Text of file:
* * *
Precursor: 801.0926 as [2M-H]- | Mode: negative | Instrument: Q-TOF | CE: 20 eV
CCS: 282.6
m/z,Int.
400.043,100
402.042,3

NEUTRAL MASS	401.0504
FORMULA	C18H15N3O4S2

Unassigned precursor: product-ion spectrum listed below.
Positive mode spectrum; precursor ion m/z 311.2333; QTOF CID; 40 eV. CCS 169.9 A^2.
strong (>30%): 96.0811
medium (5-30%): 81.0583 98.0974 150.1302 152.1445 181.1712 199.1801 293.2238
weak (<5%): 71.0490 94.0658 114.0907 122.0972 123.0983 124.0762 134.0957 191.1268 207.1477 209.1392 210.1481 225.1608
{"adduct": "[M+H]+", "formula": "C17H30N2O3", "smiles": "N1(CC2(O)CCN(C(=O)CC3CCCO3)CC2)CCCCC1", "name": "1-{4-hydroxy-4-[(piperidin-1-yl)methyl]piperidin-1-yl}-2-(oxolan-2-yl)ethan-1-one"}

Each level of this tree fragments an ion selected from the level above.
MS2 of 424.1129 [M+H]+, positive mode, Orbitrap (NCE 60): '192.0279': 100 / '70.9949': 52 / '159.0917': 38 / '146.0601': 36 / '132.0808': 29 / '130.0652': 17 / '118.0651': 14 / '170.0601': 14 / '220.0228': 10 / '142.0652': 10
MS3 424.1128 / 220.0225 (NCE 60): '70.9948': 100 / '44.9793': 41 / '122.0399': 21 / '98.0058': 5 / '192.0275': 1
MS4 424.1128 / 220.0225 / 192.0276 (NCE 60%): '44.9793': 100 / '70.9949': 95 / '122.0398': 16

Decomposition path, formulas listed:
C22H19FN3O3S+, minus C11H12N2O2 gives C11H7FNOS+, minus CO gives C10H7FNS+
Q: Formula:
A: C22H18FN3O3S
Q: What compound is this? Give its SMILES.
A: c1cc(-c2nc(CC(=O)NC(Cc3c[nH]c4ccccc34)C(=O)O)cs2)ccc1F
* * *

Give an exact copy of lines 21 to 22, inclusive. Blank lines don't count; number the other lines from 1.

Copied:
A: C22H18FN3O3S
Q: What compound is this? Give its SMILES.